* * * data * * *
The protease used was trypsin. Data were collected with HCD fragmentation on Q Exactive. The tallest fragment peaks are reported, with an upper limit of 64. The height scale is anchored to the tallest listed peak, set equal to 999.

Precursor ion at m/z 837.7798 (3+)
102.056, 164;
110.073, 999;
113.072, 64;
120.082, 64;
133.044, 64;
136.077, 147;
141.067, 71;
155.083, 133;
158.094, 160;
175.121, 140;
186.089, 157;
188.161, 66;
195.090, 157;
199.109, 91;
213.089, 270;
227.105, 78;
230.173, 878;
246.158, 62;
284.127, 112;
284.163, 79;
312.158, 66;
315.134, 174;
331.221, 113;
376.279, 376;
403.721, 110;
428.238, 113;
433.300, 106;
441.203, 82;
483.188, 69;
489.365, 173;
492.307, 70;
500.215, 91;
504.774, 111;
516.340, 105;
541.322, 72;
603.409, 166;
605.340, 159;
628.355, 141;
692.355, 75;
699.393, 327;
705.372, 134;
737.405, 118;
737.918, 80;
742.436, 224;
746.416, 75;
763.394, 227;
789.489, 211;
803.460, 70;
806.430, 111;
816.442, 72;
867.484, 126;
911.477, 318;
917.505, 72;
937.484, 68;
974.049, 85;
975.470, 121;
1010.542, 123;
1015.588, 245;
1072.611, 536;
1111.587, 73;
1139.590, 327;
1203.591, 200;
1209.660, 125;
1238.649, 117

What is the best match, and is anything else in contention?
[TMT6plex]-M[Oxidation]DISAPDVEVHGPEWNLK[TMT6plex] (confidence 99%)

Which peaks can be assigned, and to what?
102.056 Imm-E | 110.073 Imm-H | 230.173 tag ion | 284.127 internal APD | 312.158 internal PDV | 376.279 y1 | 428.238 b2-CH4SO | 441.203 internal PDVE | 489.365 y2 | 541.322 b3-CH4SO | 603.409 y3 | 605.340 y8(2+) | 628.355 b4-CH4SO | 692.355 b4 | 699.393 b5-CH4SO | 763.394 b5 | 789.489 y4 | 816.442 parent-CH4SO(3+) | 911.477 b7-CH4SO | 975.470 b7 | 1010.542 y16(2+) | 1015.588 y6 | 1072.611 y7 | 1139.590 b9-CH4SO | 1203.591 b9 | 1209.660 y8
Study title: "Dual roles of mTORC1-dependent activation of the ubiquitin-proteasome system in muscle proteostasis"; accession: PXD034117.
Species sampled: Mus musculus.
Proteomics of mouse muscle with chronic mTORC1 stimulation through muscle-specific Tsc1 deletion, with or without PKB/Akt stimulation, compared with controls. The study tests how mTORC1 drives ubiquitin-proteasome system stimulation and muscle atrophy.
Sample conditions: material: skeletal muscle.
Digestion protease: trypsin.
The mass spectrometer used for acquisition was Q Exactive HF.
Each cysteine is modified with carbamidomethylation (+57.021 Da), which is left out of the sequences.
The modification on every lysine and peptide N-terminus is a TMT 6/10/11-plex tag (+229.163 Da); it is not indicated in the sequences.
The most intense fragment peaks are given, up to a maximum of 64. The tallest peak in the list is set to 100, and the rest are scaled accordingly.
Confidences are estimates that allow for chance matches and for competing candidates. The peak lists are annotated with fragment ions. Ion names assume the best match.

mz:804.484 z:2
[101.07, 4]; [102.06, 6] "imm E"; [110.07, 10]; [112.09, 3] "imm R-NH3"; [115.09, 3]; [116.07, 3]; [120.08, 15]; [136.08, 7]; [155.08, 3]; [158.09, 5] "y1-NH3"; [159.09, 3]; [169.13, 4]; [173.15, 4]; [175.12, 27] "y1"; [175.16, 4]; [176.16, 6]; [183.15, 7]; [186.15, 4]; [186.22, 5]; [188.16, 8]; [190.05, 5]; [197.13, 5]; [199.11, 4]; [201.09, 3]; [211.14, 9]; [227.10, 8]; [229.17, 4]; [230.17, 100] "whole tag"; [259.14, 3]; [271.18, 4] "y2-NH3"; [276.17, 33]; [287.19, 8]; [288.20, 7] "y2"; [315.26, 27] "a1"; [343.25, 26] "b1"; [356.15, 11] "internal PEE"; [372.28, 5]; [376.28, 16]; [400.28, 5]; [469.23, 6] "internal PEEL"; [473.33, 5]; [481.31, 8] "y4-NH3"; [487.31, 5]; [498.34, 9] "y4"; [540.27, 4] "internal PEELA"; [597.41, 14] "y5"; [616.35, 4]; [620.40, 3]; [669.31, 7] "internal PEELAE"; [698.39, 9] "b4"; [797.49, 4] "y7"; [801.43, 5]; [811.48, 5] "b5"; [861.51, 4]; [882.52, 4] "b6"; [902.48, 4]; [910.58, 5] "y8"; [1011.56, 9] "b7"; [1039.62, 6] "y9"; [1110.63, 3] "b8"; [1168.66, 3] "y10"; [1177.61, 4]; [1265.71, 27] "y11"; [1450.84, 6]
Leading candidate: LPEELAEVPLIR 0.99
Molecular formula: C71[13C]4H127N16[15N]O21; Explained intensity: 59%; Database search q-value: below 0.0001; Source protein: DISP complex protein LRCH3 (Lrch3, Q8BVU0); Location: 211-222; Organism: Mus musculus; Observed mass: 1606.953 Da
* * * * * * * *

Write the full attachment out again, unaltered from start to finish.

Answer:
The protease used was trypsin. Data were collected with HCD fragmentation on Q Exactive. The tallest fragment peaks are reported, with an upper limit of 64. The height scale is anchored to the tallest listed peak, set equal to 999.

Precursor ion at m/z 837.7798 (3+)
102.056, 164;
110.073, 999;
113.072, 64;
120.082, 64;
133.044, 64;
136.077, 147;
141.067, 71;
155.083, 133;
158.094, 160;
175.121, 140;
186.089, 157;
188.161, 66;
195.090, 157;
199.109, 91;
213.089, 270;
227.105, 78;
230.173, 878;
246.158, 62;
284.127, 112;
284.163, 79;
312.158, 66;
315.134, 174;
331.221, 113;
376.279, 376;
403.721, 110;
428.238, 113;
433.300, 106;
441.203, 82;
483.188, 69;
489.365, 173;
492.307, 70;
500.215, 91;
504.774, 111;
516.340, 105;
541.322, 72;
603.409, 166;
605.340, 159;
628.355, 141;
692.355, 75;
699.393, 327;
705.372, 134;
737.405, 118;
737.918, 80;
742.436, 224;
746.416, 75;
763.394, 227;
789.489, 211;
803.460, 70;
806.430, 111;
816.442, 72;
867.484, 126;
911.477, 318;
917.505, 72;
937.484, 68;
974.049, 85;
975.470, 121;
1010.542, 123;
1015.588, 245;
1072.611, 536;
1111.587, 73;
1139.590, 327;
1203.591, 200;
1209.660, 125;
1238.649, 117

What is the best match, and is anything else in contention?
[TMT6plex]-M[Oxidation]DISAPDVEVHGPEWNLK[TMT6plex] (confidence 99%)

Which peaks can be assigned, and to what?
102.056 Imm-E | 110.073 Imm-H | 230.173 tag ion | 284.127 internal APD | 312.158 internal PDV | 376.279 y1 | 428.238 b2-CH4SO | 441.203 internal PDVE | 489.365 y2 | 541.322 b3-CH4SO | 603.409 y3 | 605.340 y8(2+) | 628.355 b4-CH4SO | 692.355 b4 | 699.393 b5-CH4SO | 763.394 b5 | 789.489 y4 | 816.442 parent-CH4SO(3+) | 911.477 b7-CH4SO | 975.470 b7 | 1010.542 y16(2+) | 1015.588 y6 | 1072.611 y7 | 1139.590 b9-CH4SO | 1203.591 b9 | 1209.660 y8
Study title: "Dual roles of mTORC1-dependent activation of the ubiquitin-proteasome system in muscle proteostasis"; accession: PXD034117.
Species sampled: Mus musculus.
Proteomics of mouse muscle with chronic mTORC1 stimulation through muscle-specific Tsc1 deletion, with or without PKB/Akt stimulation, compared with controls. The study tests how mTORC1 drives ubiquitin-proteasome system stimulation and muscle atrophy.
Sample conditions: material: skeletal muscle.
Digestion protease: trypsin.
The mass spectrometer used for acquisition was Q Exactive HF.
Each cysteine is modified with carbamidomethylation (+57.021 Da), which is left out of the sequences.
The modification on every lysine and peptide N-terminus is a TMT 6/10/11-plex tag (+229.163 Da); it is not indicated in the sequences.
The most intense fragment peaks are given, up to a maximum of 64. The tallest peak in the list is set to 100, and the rest are scaled accordingly.
Confidences are estimates that allow for chance matches and for competing candidates. The peak lists are annotated with fragment ions. Ion names assume the best match.

mz:804.484 z:2
[101.07, 4]; [102.06, 6] "imm E"; [110.07, 10]; [112.09, 3] "imm R-NH3"; [115.09, 3]; [116.07, 3]; [120.08, 15]; [136.08, 7]; [155.08, 3]; [158.09, 5] "y1-NH3"; [159.09, 3]; [169.13, 4]; [173.15, 4]; [175.12, 27] "y1"; [175.16, 4]; [176.16, 6]; [183.15, 7]; [186.15, 4]; [186.22, 5]; [188.16, 8]; [190.05, 5]; [197.13, 5]; [199.11, 4]; [201.09, 3]; [211.14, 9]; [227.10, 8]; [229.17, 4]; [230.17, 100] "whole tag"; [259.14, 3]; [271.18, 4] "y2-NH3"; [276.17, 33]; [287.19, 8]; [288.20, 7] "y2"; [315.26, 27] "a1"; [343.25, 26] "b1"; [356.15, 11] "internal PEE"; [372.28, 5]; [376.28, 16]; [400.28, 5]; [469.23, 6] "internal PEEL"; [473.33, 5]; [481.31, 8] "y4-NH3"; [487.31, 5]; [498.34, 9] "y4"; [540.27, 4] "internal PEELA"; [597.41, 14] "y5"; [616.35, 4]; [620.40, 3]; [669.31, 7] "internal PEELAE"; [698.39, 9] "b4"; [797.49, 4] "y7"; [801.43, 5]; [811.48, 5] "b5"; [861.51, 4]; [882.52, 4] "b6"; [902.48, 4]; [910.58, 5] "y8"; [1011.56, 9] "b7"; [1039.62, 6] "y9"; [1110.63, 3] "b8"; [1168.66, 3] "y10"; [1177.61, 4]; [1265.71, 27] "y11"; [1450.84, 6]
Leading candidate: LPEELAEVPLIR 0.99
Molecular formula: C71[13C]4H127N16[15N]O21; Explained intensity: 59%; Database search q-value: below 0.0001; Source protein: DISP complex protein LRCH3 (Lrch3, Q8BVU0); Location: 211-222; Organism: Mus musculus; Observed mass: 1606.953 Da